rotational grazing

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Both the ducks and cows here are rotated through pastures (and the pigs too, but they are not my project.) It’s very satisfying to watch animals on grass, as good and natural a life as they should have.The ducks, when they come out of the barn in the morning race out in a line, waddling faster than you’d think possible. Some of them coast over the others, they can’t fly upwards really, as they are domesticated, but they can leap and coast slightly. Since they are egg layers, their body weight is too heavy to really go any distance. The joy in the ducks’ morning emergence is something nearly tangible, it makes me smile every single day! Last year I finally devised the perfect rotational setup for pastures with the ducks using a “chute” with “gates coming off of it- it is really nice to just use it now, instead of struggling every morning to rustle something together. Fence wrestling in the morning is my most least favorite activity ever.

A whole bunch of the ducks are moulting right now, which is odd as it hasn’t been very hot yet, but I suspect that it may have been the day Mel and Yola put down bedding for me. Ducks do not like strangers amongst them who do not know their quirky little duck ways! The ducks who are moulting have worn these feathers all last summer, fall and winter, so it’s about that time regardless. When they moult, they stop laying eggs for about a month, as all their body’s energy goes into the new feather growth. My egg count per day has gone down considerably. The nice thing is there are so many age groups that some of them are almost always laying. This is the time of year that sales slow down too, so having fewer eggs come right now is actually a blessing.

Even conceptually rotating my two rather wild highland steers into electric fence paddocks was a bit worrisome at first. But they picked it up easily with Lola as their guide to all things new, and are now in their 3rd paddock, single strand if you can believe it. I keep their original paddock open for them to come and go as they please. Sort of like a comforting blankie, but now they are more than content down in the brush stand, hanging out in the shade during the day, chewing their cud, and then wandering around grazing at dusk and dawn. The life of a cow is collecting food, and then digesting it. It is quite a beautiful thing to look out and see them there, filling their rumens in the dewey morning, such wooly behemoths!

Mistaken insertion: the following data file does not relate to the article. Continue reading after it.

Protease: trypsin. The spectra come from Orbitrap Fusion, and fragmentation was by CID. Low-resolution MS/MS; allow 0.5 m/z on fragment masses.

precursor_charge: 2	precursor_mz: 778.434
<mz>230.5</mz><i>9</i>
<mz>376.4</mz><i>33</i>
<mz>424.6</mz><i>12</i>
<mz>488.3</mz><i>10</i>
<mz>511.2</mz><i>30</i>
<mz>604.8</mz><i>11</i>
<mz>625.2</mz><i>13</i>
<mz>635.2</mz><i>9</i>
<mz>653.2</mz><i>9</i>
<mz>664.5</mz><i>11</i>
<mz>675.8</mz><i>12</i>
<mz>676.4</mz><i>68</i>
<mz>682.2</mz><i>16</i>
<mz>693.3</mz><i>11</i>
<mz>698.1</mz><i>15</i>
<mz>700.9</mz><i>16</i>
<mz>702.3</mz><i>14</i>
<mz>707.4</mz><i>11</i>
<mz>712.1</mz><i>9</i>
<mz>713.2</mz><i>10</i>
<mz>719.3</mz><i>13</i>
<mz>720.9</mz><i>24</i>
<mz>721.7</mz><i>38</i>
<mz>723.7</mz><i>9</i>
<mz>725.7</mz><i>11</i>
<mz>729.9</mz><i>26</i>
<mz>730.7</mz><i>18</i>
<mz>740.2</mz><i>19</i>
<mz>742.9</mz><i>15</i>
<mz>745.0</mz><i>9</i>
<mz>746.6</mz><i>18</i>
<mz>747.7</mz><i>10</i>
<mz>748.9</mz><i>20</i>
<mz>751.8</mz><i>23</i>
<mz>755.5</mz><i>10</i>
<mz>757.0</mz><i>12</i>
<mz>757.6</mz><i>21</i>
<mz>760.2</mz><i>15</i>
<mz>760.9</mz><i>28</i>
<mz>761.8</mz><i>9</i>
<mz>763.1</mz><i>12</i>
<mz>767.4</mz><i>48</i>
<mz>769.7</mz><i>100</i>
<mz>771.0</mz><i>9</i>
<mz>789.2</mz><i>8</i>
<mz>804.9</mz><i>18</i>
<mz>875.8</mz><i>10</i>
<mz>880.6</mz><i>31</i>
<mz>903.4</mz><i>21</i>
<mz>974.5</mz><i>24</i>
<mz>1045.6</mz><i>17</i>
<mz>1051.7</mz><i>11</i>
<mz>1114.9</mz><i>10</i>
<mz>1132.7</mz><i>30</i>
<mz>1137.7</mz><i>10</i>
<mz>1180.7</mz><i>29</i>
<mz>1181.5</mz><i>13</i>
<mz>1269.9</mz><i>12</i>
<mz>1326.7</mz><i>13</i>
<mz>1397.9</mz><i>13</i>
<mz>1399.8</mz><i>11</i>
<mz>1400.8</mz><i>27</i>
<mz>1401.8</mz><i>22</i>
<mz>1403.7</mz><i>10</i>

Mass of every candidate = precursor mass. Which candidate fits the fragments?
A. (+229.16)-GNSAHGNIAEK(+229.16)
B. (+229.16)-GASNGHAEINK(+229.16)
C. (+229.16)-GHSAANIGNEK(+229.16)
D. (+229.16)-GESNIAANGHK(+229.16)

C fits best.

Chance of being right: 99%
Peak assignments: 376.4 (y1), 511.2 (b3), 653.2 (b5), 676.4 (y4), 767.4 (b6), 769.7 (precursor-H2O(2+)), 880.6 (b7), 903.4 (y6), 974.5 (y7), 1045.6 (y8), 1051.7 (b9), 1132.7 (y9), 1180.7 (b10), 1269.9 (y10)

A few days ago the cows went into a new pasture, and they let me know they were done with the last one by getting out of the fence in the original paddock instead of leaping the electric fence. Lola located a weak spot where two ends of fence rolls met, admittedly it was not secured very well. Anyways, no biggie, they were between the old barbwire fence by the road and their paddock’s fence. Angelica had told me Lola was a bit of an escape artist, although I believe she told me she was more of the fence jumper type of adventurer and thankfully Lola’s done none of that. Anyways, Lola came to me but didn’t want to walk over the downed fence. Ochre was with her. I am still being very cautious around the boys, they are huge and could easily gorge me. There’s been zero aggression from them so far, but that doesn’t mean I can lose my guard. In fact I believe it is just when you aren’t being as careful anymore would be when you’d be most likely to get hurt. Ochre leapt the fence (back into their paddock) to get away from me, but I didn’t have Lola’s halter so I kind of pushed her from her shoulder, and then her bum. She was just like what? What are you trying to do? Then she got it when I used my foot to hold down the fence, but as I did this, Ochre came back over close to watch. It could have been protective, it could have been the start of aggression, I’m not sure. Lola rejoined him and Nillo, and all was fine. But it was my first taste of how important it is to be very VERY careful.